Example of Satellite Monitoring of the Impact of El Nino on the Productivity Blooms of Oceanic Phytoplankton

During normal years, when there is a steep thermocline tilt, the cold, deep currents flowing from Antarctica up the west coast of South America are allowed to upwell, bringing essential nutrients that would otherwise lie at the bottom. Phytoplankton living near the surface depend upon these nutrients for survival. In turn, fish and mammals depend upon phytoplankton as the very foundation of the marine food chain. The warm surface waters of an El Niño prevent this upwelling, effectively starving the phytoplankton population there and those animals higher up the food chain that depend upon it. Fishermen in Peru and Ecuador generally suffer heavy losses in their anchovy and sardine industries.

At Christmas Island, as a result of the sea level rise during the 1982-83 El Niño, sea birds abandoned their young and flew out over a wide expanse of ocean in a desperate search for food. Along the coast of Peru during that same time period, 25% of the adult fur seal and sea lion populations starved to death, and all of the pups in both populations died. Similar losses were experienced in many fish populations.

Meanwhile, over a 6-month period, about 100 inches of rainfall fell in Ecuador and northern Peru, ordinarily a desert region. Vegetation thrived and the region grew lush with grasslands and lakes, attracting swarms of grasshoppers and, subsequently, birds and frogs that fed on the grasshoppers. Many fish that had migrated upstream during the coastal flooding became trapped in the drying lakes and were harvested by local residents. Shrimp harvests were also very high in some of the coastal flood regions, but so too was the incidence of malaria cases due to thriving mosquito populations.

The correlation between sea surface temperature and phytoplankton productivity and blooms were well documented by the SeaWiFS satellite around the Galapagos Islands during a transition from El Niño conditions to La Niña conditions in the tropical Pacific Ocean. The images in Figure 6 show an explosion in plankton growth as the warm El Niño waters, blamed for choking off essential ocean nutrients, are replaced by deep cold upwelled waters. The false color images of plankton concentrations between 10 May 1998 and 25 May 1998 show that life in the region to the west of the archipelago has returned in remarkable abundance associated with cooling waters.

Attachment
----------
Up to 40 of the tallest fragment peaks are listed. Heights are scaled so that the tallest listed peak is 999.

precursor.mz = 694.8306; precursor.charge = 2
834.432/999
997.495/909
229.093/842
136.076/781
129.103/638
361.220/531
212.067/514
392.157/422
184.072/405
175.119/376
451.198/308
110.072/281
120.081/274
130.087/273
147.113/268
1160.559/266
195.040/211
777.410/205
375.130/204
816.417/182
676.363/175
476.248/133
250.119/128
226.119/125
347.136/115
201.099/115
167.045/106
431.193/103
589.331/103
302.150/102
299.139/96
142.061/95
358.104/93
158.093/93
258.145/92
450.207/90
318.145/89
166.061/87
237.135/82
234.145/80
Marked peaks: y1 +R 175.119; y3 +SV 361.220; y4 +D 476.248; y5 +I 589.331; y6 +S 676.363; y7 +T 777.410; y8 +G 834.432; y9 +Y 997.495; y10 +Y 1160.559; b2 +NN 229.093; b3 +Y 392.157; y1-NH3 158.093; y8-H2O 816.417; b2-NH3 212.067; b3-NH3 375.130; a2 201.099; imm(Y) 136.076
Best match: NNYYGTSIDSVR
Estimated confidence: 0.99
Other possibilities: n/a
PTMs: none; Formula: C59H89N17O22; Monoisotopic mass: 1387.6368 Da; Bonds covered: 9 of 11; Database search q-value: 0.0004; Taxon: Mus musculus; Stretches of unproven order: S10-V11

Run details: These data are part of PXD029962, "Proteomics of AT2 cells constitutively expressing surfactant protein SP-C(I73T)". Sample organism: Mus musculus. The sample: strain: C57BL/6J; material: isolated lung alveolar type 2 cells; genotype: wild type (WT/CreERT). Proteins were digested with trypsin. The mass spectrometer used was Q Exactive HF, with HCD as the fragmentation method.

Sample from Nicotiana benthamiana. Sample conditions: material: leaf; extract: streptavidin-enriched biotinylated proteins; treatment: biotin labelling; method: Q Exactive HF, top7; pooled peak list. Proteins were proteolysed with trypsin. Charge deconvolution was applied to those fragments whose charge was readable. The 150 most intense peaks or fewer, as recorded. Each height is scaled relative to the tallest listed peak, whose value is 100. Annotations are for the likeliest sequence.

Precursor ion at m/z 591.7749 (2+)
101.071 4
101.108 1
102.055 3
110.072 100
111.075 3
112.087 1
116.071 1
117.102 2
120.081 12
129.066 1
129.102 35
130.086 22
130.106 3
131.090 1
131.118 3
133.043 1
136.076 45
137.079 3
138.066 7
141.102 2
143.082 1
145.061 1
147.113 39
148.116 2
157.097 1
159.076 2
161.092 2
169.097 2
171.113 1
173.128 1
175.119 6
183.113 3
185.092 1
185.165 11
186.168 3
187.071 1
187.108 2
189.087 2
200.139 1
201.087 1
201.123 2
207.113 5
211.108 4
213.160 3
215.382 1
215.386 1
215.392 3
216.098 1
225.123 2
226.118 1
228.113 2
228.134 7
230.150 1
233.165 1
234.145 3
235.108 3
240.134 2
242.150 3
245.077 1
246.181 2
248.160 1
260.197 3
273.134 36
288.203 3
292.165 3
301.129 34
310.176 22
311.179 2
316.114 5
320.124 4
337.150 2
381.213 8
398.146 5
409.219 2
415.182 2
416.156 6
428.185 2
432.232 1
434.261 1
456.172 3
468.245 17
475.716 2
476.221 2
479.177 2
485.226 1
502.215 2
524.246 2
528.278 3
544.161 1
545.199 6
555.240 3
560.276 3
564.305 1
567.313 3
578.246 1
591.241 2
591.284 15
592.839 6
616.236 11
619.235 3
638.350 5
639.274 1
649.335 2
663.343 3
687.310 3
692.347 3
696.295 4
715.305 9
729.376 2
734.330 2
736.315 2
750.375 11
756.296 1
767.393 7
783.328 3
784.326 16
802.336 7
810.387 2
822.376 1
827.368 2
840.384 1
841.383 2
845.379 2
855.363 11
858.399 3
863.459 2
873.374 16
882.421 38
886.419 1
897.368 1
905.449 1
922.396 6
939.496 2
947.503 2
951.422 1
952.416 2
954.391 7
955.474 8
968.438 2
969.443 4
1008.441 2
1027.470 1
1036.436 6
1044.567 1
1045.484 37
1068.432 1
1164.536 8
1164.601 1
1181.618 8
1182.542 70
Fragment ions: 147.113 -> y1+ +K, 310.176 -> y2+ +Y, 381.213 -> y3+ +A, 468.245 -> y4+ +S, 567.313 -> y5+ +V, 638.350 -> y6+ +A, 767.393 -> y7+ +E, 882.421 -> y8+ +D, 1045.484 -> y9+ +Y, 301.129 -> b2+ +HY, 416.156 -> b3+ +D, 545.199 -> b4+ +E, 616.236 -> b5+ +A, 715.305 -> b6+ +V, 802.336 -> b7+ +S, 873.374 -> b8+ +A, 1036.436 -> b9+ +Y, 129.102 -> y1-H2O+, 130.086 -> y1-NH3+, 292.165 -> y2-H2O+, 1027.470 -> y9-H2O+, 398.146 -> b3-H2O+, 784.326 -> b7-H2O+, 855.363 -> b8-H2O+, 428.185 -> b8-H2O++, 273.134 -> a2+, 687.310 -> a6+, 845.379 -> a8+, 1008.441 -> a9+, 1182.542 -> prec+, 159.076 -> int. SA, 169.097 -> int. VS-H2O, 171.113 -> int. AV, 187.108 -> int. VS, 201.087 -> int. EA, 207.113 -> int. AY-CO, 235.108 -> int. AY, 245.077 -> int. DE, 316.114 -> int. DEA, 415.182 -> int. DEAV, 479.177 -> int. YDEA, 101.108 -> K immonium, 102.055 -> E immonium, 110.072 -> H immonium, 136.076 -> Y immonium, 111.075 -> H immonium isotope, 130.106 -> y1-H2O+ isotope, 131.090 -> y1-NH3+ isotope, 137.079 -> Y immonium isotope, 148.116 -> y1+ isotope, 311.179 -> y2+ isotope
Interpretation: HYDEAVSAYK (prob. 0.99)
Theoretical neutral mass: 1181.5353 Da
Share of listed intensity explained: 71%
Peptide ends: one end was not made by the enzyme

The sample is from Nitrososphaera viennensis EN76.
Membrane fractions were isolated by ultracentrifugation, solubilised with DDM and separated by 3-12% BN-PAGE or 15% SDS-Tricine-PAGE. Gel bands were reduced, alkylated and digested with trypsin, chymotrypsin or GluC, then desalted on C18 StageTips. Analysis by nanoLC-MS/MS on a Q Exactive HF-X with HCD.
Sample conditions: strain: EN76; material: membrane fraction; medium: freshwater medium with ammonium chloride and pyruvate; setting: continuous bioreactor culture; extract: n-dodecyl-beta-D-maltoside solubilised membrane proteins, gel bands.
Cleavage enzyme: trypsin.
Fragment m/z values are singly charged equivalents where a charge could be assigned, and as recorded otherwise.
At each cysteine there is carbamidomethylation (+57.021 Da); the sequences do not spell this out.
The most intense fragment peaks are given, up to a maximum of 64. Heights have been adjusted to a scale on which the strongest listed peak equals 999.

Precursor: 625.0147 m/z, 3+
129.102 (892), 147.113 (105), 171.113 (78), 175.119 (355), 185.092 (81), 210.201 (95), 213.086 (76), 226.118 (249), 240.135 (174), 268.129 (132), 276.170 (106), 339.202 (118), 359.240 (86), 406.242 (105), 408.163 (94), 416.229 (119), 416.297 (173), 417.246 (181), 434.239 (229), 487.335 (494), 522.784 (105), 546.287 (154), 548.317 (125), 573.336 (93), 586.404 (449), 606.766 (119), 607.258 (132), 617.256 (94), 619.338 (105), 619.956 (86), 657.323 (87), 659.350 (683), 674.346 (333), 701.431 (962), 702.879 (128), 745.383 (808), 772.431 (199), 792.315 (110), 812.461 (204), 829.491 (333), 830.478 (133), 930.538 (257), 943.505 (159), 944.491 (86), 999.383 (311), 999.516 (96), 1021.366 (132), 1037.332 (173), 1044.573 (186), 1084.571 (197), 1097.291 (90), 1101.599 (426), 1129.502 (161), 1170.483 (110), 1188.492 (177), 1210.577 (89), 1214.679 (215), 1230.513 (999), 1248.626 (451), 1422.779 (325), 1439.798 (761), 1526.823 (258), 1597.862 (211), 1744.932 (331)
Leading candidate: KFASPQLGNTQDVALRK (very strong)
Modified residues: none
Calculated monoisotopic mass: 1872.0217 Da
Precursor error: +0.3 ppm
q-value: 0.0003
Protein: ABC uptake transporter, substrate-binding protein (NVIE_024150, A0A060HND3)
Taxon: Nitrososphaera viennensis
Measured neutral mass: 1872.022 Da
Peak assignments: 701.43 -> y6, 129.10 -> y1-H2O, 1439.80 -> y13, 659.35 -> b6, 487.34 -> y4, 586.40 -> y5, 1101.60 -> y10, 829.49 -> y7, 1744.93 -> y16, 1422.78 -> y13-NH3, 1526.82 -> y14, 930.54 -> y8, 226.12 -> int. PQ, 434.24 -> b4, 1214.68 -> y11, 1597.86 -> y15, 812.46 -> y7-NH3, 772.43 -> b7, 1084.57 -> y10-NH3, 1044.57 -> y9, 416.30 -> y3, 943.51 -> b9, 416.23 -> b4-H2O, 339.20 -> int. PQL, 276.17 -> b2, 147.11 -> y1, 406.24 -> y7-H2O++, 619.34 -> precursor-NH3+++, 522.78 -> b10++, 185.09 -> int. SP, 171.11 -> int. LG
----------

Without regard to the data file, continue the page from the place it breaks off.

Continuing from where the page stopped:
The images in Figure 6 are four frames from an animation in http://earthobservatory.nasa.gov/Library/ ElNino/Anim/plankton_sst.mov. The animation shows sea surface temperature across the equatorial Pacific Ocean (top) during the 1997-98 El Niño; the lift-out (four frames in Figure 6) shows a higher-resolution image of ocean color (phytoplankton) in the region surrounding the Galapagos Islands. Notable are the transitions that occur between 10 and 25 May 1998. As the El Niño recedes, surface temperatures cool, allowing colder, nutrient-rich currents to upwell. There is a large, almost immediate bloom of phytoplankton in response to the replenished food source.

Figure 6 This sequence of SeaWiFS ocean color imagery shows the impact of a recent El Niño on the productivity of phytoplankton around the Galapagos Islands in the Pacific Ocean. The left top image (10 May 1998) was taken during the height of the 1997-98 El Nino, while the bottom right image (25 May 1998) was taken during the transition to a La Nina that followed. Note the flourishing bloom of phytoplankton as the surface waters cool, allowing the deeper, more-nutrient-rich waters to upwell. Credit: Adapted from and courtesy of Greg Shirah, NASA/ Goddard Scientific Visualization Studio (http://visibleearth.nasa.gov/view_set.php?categoryID=5227), and the SeaWiFS project.

Figure 6 This sequence of SeaWiFS ocean color imagery shows the impact of a recent El Niño on the productivity of phytoplankton around the Galapagos Islands in the Pacific Ocean. The left top image (10 May 1998) was taken during the height of the 1997-98 El Nino, while the bottom right image (25 May 1998) was taken during the transition to a La Nina that followed. Note the flourishing bloom of phytoplankton as the surface waters cool, allowing the deeper, more-nutrient-rich waters to upwell. Credit: Adapted from and courtesy of Greg Shirah, NASA/ Goddard Scientific Visualization Studio (http://visibleearth.nasa.gov/view_set.php?categoryID=5227), and the SeaWiFS project.

Worm Farming

Worm Farming

Do You Want To Learn More About Green Living That Can Save You Money? Discover How To Create A Worm Farm From Scratch! Recycling has caught on with a more people as the years go by. Well, now theres another way to recycle that may seem unconventional at first, but it can save you money down the road.

Get My Free Ebook


Post a comment